Charleston, W.Va. -- Rare documents, photos, letters, pamphlets and books, most of them dealing with West Virginia's role in the Civil War, will be on public display during "A Gathering Storm," the second annual West Virginia Archives and History Showcase, which starts at 7 p.m. Monday.
"We see this as a good time for the people of West Virginia to come in and look at some of things we spend a lot of time collecting and saving," said Susan Scouras, Archives and History librarian.
"We had a good turnout at last year's first Showcase, and we hope to give people even more to see this year," said State Archivist Joe Geiger. In addition to dozens of exhibits in the Archives library, "We'll have screens and photo exhibits in the Great Hall, and free food and gifts."
Because next year marks the 150th anniversary of the outbreak of the Civil War, "A Gathering Storm" was chosen for the theme of this year's event.
Among documents on display will be the handwritten executive minutes book of West Virginia's first governor, Arthur I. Boreman, starting with his first entry on June 20, 1863, and a letter by the state's briefest-serving governor, D.D.T. Farnsworth, written during his seven-day term in 1869.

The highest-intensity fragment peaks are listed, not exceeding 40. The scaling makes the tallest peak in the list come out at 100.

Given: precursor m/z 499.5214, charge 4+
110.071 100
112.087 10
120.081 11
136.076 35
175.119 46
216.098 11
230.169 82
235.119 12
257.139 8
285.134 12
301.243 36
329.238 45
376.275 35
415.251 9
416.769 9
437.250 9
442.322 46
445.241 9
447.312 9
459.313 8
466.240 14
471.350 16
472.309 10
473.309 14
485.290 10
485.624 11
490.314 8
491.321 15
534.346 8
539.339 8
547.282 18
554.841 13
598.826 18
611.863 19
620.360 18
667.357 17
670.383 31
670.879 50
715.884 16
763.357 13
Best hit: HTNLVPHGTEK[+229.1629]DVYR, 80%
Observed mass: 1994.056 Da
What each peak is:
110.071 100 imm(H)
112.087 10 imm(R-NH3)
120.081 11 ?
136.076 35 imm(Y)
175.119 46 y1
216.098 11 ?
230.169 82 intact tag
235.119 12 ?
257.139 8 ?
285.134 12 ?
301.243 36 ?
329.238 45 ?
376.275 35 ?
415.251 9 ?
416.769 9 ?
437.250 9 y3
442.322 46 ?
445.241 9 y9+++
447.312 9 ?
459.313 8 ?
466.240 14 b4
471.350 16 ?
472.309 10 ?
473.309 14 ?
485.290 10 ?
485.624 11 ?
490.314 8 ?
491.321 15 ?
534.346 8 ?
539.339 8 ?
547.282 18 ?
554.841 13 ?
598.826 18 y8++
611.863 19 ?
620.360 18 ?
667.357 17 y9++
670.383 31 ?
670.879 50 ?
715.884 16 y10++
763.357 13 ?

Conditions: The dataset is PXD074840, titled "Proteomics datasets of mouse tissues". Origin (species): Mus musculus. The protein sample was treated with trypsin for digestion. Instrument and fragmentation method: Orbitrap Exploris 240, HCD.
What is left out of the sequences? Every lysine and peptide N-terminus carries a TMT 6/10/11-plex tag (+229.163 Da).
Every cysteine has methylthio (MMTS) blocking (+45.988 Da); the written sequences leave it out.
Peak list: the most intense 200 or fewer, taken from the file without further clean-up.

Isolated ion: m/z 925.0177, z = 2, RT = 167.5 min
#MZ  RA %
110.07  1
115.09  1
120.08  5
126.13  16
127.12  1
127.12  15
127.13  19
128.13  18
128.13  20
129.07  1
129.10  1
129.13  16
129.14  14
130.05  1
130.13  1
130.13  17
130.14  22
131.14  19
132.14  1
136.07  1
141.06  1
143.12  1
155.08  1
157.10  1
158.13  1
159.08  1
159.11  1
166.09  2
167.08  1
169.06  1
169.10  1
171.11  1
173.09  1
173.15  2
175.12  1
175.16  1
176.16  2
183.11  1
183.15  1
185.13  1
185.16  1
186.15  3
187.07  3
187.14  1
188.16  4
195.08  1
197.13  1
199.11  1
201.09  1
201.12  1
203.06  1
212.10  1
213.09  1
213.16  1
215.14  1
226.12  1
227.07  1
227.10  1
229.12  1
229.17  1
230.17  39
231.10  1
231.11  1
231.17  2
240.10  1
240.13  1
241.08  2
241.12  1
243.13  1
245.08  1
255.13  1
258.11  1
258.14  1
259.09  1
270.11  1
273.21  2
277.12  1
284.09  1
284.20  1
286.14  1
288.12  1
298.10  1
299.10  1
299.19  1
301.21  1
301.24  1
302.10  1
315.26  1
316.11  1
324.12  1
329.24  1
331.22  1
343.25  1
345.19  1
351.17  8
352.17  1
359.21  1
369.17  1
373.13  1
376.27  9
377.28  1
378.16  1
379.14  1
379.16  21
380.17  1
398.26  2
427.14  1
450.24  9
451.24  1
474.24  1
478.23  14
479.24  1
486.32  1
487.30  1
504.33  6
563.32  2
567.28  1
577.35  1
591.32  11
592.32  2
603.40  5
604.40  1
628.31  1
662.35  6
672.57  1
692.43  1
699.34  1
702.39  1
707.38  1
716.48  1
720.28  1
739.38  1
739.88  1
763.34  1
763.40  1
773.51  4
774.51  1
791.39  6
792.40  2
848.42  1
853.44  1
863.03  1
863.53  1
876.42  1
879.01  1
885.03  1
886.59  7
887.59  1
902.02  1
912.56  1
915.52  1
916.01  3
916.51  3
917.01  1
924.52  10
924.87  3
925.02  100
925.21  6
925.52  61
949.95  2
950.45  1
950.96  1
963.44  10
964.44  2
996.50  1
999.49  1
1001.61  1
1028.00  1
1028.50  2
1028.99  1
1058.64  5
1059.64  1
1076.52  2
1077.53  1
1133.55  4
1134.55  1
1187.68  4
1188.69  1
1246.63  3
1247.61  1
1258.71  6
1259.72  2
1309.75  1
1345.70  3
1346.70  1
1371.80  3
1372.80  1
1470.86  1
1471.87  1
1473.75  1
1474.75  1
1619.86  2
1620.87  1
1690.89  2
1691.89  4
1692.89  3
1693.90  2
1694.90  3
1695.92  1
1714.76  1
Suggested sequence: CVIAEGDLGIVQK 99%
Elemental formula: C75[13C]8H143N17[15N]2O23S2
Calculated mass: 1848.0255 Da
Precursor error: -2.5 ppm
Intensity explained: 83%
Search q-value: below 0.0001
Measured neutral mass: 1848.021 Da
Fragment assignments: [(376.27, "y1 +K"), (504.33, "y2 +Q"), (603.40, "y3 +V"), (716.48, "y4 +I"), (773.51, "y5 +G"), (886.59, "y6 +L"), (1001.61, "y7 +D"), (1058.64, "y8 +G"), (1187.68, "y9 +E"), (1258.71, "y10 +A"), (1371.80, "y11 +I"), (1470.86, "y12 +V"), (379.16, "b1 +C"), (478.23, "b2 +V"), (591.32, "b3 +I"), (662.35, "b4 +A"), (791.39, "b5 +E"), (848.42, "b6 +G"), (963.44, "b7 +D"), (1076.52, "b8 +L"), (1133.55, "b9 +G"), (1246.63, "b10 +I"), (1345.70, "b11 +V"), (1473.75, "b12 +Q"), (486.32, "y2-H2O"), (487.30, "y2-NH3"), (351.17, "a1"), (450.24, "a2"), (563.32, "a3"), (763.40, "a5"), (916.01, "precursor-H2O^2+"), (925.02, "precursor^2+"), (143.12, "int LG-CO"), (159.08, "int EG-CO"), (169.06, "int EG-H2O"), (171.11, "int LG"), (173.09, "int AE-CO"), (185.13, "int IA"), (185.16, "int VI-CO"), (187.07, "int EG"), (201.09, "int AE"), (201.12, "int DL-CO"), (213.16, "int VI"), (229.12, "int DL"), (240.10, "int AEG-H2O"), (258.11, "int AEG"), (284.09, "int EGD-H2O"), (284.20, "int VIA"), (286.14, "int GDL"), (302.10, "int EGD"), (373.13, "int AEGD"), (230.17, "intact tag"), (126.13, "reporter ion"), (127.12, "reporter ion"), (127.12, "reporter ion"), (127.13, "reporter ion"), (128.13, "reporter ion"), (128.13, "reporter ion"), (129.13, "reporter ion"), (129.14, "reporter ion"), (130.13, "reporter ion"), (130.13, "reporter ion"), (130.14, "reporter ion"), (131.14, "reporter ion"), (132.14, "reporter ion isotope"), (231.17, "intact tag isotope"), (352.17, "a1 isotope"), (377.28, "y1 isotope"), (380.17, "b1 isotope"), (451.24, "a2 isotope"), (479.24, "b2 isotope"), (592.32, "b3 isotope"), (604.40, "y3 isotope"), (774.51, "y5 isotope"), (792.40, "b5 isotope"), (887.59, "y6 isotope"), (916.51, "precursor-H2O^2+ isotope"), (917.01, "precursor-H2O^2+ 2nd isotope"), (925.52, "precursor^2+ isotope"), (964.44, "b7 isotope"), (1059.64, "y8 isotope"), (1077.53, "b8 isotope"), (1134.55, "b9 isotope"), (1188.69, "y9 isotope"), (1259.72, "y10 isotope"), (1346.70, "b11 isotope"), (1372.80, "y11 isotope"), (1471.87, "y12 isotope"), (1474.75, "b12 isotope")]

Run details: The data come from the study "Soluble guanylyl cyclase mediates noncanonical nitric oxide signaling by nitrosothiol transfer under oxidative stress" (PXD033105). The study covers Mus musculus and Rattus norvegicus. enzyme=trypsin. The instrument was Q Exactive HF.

Farnsworth, serving as Senate president, replaced Boreman when the former governor resigned to become a U.S. senator. Farnsworth's term ended when newly elected governor William E. Stevenson was sworn in as the state's chief executive.
In his letter to his parents from the capital in Wheeling, Farnsworth attributed his success to their "good and faithful lessons" early in his life, and warned them to be watching for a paper he was forwarding bearing "the strange news of the location of the Capitol at Charleston."
Among Civil War papers on display will be an extradition warrant from officials in Chambersburg, Pa., seeking the delivery of former Confederate Gen. John McCausland of Mason County to Pennsylvania to stand trial on felony arson charges. McCausland ordered the torching of Chambersburg in July 1864, in retaliation for Union destruction in the Shenandoah Valley. President Grant later pardoned his former enemy.
An 1861 letter from Confederate Gen. Henry Wise to Capt. John P. Hale, who served as mayor of Charleston after the end of the Civil War, will also be on display. The letter, sent from Wise's headquarters in White Sulphur Springs, informs Hale, who had recently resigned his commission as an artillery officer, that Wise had no role in a letter-writing campaign criticizing Hale for the move.